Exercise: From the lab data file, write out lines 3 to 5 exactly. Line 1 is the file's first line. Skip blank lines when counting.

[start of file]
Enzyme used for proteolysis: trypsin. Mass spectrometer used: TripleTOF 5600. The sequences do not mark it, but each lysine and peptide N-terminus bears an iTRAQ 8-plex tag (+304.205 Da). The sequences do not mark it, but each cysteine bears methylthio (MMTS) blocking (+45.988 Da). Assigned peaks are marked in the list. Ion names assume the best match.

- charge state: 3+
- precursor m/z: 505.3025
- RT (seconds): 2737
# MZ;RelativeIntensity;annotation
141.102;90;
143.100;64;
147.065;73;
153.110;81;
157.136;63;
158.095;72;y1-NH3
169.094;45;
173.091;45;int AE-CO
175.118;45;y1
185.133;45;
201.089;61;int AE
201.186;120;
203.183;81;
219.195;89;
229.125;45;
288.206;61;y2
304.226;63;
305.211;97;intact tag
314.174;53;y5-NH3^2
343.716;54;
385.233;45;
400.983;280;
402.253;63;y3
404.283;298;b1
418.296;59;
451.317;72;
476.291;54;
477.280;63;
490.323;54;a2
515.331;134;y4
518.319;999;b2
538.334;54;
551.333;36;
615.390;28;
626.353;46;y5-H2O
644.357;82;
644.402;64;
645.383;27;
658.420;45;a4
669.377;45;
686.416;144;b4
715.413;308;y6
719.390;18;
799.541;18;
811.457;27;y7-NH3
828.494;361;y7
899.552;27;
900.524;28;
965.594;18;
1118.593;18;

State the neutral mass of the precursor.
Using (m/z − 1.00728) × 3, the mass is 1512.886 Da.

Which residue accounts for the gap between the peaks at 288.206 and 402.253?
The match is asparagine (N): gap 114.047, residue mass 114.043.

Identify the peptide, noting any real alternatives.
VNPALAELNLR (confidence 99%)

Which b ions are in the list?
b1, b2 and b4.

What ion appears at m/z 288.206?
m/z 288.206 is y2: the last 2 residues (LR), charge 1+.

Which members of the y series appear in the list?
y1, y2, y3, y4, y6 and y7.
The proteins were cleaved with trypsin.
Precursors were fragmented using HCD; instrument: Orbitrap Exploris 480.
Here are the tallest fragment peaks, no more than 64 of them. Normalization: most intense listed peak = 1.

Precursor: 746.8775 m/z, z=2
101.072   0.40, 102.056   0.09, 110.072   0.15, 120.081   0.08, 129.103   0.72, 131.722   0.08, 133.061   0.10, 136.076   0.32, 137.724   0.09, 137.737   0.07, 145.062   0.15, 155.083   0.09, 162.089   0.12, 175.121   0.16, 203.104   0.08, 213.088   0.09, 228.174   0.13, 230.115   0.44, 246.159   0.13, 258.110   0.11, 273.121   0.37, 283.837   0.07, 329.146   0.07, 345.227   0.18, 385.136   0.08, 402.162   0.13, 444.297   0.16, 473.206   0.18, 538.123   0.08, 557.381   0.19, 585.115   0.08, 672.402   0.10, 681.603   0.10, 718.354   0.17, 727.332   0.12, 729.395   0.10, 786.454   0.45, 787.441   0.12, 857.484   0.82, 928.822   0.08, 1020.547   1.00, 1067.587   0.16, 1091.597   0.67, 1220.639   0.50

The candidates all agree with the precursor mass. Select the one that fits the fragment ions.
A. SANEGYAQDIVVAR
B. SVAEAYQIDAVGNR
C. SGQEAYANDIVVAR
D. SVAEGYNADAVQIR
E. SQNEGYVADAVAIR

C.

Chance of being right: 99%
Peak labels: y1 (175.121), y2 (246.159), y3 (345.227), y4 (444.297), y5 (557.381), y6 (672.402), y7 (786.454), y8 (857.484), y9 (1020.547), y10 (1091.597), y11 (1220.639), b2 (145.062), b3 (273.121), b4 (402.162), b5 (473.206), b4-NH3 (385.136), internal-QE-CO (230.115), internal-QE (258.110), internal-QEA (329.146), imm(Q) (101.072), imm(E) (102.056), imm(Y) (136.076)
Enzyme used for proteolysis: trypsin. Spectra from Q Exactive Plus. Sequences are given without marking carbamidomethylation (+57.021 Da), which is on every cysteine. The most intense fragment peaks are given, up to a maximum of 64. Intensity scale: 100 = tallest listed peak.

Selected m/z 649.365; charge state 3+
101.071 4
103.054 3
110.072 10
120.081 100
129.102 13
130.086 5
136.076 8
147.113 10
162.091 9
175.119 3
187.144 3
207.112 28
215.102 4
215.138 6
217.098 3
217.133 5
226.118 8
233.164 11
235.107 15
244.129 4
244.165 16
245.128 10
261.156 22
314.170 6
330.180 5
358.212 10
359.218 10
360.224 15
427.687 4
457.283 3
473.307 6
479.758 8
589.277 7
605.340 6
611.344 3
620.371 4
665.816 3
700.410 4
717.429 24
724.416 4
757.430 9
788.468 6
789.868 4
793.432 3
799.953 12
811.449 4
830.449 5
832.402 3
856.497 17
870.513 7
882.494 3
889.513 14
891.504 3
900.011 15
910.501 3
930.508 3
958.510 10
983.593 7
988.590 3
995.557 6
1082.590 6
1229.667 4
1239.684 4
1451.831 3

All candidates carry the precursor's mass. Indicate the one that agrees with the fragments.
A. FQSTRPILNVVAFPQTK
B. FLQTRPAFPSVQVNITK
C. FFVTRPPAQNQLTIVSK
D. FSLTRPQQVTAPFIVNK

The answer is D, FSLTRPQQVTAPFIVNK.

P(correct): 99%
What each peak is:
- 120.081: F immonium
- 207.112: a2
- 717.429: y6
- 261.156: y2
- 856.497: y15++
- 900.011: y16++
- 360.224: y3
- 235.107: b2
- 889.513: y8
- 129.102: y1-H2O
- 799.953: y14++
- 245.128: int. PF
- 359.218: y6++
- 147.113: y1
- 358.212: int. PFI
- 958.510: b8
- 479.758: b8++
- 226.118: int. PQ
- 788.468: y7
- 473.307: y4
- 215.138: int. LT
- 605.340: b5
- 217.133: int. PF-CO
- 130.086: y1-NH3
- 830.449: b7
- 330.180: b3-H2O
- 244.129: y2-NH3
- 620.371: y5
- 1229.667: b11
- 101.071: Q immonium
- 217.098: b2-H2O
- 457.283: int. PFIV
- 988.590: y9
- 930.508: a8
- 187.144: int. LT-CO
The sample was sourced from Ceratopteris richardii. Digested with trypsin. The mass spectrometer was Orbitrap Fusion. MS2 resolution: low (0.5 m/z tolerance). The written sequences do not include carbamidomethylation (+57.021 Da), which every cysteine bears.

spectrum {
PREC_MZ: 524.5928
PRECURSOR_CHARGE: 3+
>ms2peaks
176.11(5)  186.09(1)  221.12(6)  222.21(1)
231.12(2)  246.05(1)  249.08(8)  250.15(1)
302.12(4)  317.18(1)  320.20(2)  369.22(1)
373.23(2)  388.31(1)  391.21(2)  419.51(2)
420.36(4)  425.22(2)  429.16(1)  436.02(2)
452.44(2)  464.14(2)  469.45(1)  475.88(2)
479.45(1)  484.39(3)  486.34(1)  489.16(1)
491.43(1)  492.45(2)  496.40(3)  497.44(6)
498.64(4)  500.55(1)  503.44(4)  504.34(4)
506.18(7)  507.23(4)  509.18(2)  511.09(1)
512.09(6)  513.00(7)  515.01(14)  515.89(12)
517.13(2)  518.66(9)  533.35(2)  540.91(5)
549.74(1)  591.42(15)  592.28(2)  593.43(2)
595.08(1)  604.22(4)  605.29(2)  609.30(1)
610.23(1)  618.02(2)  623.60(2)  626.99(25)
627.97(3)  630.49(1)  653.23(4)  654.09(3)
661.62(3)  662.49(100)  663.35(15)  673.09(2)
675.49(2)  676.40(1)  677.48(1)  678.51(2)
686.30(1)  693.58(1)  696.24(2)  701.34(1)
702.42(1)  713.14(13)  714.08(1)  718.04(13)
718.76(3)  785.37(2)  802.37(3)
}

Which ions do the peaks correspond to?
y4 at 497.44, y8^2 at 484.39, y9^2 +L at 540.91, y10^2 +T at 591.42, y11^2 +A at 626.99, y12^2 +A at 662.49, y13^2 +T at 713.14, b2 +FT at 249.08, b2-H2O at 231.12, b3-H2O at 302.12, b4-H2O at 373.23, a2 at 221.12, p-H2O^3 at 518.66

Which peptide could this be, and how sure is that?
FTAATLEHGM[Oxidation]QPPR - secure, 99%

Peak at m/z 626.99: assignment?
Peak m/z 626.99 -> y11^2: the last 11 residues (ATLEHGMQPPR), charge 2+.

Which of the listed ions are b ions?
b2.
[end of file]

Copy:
- precursor m/z: 505.3025
- RT (seconds): 2737
# MZ;RelativeIntensity;annotation